Creating Strong-typed Metadata Classes

This post is about an aspect of the CodeFirstMetadata library. You can find out more about this library and where to get it here and here.

You can find out more about strong-typed metadata classes in this post.

You can find out about code-first (generalized, not Entity Framework) here.

This post talks about the two existing examples to explain how strong typing works in real code and to show how instances of these examples are created.

At present, in order to create a set of strong typed classes to solve a new problem you need to create a fairly messy set of classes. Feel free to ping me if you think you have a good problem or you want to extend the existing problems and I’ll help guide you. In the long run I want to automate that process, so I probably won’t document it until then.

Because part will be automated/generated, it comes in two parts. I’m currently combining them with inheritance, rather than partial classes, to make this code approachable for non-.NET programmers, and because virtual/override are simpler concepts.

These classes all derive from a common base class – CodeFirstMetadata<T> – to provide common features like naming. Below this are code element specific classes like CodeFirstMetadataClass<T> that help with the conversion. I may later replace this with a shallow hierarchy and interfaces, so don’t get dependent on this implementation.

For a semantic log, the class, the predictable part I’ll later generate looks like:

using System.Collections.Generic;
using CodeFirst.Common;

namespace CodeFirstMetadataTest.SemanticLog
// TODO: Generate this base class based on expected attributes
public abstract class CodeFirstSemanticLogBase : CodeFirstMetadataClass<CodeFirstSemanticLog>
public CodeFirstSemanticLogBase()
this.Events = new List<CodeFirstLogEvent>();

public virtual string UniqueName { get; set; }
public virtual string LocalizationResources { get; set; }

public IEnumerable<CodeFirstLogEvent> Events { get; private set; }




The manual changes I’ve made, which are by far the most complex I’ve needed so far are:

using System.Linq;
// TODO: Attempt to remove this line after generating base class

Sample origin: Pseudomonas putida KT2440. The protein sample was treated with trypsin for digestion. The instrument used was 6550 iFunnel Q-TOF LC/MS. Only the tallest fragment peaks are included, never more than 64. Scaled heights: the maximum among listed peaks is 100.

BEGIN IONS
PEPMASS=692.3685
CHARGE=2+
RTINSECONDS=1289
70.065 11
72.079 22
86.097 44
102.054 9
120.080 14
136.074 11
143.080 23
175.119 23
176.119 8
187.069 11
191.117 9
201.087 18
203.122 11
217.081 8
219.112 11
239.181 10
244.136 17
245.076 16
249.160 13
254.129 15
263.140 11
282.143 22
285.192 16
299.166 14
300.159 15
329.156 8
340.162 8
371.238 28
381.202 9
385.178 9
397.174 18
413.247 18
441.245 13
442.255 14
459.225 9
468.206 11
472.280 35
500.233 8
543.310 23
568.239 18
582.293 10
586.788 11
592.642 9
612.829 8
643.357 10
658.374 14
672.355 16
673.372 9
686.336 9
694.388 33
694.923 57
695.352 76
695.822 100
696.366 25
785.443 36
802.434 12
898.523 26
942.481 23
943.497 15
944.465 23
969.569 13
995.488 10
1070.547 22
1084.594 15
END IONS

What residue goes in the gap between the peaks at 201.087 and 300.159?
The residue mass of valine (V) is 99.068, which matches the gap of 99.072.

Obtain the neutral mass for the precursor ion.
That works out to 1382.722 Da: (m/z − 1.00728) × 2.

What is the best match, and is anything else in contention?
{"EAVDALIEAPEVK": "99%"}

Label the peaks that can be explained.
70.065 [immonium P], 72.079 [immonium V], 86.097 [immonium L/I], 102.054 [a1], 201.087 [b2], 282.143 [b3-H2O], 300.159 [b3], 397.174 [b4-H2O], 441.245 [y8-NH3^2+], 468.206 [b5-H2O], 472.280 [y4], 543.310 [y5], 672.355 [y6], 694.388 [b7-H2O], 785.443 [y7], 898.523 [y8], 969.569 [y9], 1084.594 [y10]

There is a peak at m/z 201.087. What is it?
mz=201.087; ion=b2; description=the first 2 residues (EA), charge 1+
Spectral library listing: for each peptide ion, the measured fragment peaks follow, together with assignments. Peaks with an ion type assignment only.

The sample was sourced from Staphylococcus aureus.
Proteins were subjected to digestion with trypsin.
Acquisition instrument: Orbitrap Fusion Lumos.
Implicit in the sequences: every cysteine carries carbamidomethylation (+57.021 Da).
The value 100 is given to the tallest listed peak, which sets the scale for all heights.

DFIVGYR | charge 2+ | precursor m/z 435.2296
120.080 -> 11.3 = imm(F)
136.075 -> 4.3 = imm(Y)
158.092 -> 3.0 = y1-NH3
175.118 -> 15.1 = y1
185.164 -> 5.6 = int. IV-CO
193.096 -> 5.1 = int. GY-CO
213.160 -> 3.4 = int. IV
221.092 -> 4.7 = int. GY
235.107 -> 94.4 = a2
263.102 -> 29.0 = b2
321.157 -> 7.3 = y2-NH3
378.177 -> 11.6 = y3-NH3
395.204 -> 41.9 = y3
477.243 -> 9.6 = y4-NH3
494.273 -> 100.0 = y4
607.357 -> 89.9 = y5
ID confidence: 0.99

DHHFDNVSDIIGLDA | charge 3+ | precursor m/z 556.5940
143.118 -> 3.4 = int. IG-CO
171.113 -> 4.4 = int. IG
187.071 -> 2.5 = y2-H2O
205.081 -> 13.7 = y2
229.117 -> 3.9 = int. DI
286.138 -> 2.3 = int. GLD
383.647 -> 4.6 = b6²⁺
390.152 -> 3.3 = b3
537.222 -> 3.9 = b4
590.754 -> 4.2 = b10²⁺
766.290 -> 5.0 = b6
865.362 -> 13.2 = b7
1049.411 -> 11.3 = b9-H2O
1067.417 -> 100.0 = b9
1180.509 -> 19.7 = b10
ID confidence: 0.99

namespace CodeFirstMetadataTest.SemanticLog

public class CodeFirstSemanticLog : CodeFirstSemanticLogBase

private string _uniqueName;
public override string UniqueName
if (string.IsNullOrWhiteSpace(_uniqueName))
{ return Namespace.Replace(".", "-") + "-" + ClassName; }
return _uniqueName;
{ _uniqueName = value; }

public bool IncludesInterface
{ get { return this.ImplementedInterfaces.Count() > 0; } }

public bool IsLocalized
{ get { return !string.IsNullOrWhiteSpace(this.LocalizationResources); } }

public override bool ValidateAndUpdateCore()
var isOk = base.ValidateAndUpdateCore();
if (isOk)
{ return CheckAndUpdateEventIds(); }
return false;

/// <summary>
/// This is a weird algorithm because it numbers implicit events from
/// the top, regardless of whether other events have event IDs. But
/// while I wouldn't have chosen this, I think it's important to match
/// EventSource implicit behavior exactly.
/// </summary>
private bool CheckAndUpdateEventIds()
var i = 0;
foreach (var evt in this.Events)
if (evt.EventId == 0) evt.EventId = i;
// PERF: The following is an O<n2> algorithm, probably a better way
var dupes = this.Events
.Where(x => this.Events
.Any(y => (y != x) && x.EventId == y.EventId));
return (dupes.Count() == 0);


EventSource, and presumably any other log system, requires a unique name, and I want to help you create that. Also, whether there is an interface and whether the class is localized have a significant impact on the template, so I simplify access to this information.

Loading strong-typed metadata is an opportunity for validation of the model. I use this to provide unique numeric ids to each of the log events, which are needed by EventSource and potentially other log mechanisms.